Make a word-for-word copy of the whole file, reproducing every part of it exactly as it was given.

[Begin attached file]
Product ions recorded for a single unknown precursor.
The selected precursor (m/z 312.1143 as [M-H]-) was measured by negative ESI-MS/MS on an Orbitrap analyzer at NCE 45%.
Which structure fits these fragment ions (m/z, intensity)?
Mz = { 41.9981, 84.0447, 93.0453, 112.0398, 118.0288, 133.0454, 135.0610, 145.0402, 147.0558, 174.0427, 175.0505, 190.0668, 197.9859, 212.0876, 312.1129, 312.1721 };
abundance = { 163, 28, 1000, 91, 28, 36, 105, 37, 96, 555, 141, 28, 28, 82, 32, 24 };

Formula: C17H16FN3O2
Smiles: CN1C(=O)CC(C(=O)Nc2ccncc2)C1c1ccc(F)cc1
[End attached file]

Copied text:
Product ions recorded for a single unknown precursor.
The selected precursor (m/z 312.1143 as [M-H]-) was measured by negative ESI-MS/MS on an Orbitrap analyzer at NCE 45%.
Which structure fits these fragment ions (m/z, intensity)?
Mz = { 41.9981, 84.0447, 93.0453, 112.0398, 118.0288, 133.0454, 135.0610, 145.0402, 147.0558, 174.0427, 175.0505, 190.0668, 197.9859, 212.0876, 312.1129, 312.1721 };
abundance = { 163, 28, 1000, 91, 28, 36, 105, 37, 96, 555, 141, 28, 28, 82, 32, 24 };

Formula: C17H16FN3O2
Smiles: CN1C(=O)CC(C(=O)Nc2ccncc2)C1c1ccc(F)cc1